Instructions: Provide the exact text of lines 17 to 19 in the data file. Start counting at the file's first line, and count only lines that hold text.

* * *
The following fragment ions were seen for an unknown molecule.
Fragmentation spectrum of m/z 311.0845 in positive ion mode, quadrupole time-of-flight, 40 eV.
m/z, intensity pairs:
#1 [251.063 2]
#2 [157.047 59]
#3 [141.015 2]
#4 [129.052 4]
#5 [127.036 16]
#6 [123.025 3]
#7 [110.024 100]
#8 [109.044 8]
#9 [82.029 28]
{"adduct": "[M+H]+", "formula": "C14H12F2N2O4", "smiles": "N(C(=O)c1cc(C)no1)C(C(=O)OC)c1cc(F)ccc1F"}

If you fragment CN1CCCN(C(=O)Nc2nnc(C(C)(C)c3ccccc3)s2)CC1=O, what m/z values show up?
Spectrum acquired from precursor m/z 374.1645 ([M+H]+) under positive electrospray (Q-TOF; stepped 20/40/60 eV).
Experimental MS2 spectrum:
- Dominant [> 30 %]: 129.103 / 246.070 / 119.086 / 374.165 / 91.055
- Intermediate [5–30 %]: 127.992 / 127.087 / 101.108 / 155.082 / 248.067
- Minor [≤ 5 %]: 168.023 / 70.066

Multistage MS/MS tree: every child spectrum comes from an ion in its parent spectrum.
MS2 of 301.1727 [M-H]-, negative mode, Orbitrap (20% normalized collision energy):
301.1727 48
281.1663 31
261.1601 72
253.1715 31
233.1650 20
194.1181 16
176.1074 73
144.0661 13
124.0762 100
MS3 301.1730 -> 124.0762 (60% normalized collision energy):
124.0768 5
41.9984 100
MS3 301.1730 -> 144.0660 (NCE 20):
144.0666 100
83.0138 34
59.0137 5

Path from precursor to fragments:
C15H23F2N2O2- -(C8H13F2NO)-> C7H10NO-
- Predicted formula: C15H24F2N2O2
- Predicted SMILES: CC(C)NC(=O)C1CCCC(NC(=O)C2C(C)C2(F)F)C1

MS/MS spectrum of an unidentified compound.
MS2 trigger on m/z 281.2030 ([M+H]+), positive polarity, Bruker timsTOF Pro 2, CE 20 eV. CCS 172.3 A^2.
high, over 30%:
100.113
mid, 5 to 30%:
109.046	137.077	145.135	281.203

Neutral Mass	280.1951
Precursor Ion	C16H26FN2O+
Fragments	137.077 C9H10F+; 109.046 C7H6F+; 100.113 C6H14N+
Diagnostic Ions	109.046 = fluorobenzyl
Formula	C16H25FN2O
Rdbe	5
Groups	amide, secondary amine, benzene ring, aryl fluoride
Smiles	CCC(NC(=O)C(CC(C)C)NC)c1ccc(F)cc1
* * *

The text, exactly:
- Dominant [> 30 %]: 129.103 / 246.070 / 119.086 / 374.165 / 91.055
- Intermediate [5–30 %]: 127.992 / 127.087 / 101.108 / 155.082 / 248.067
- Minor [≤ 5 %]: 168.023 / 70.066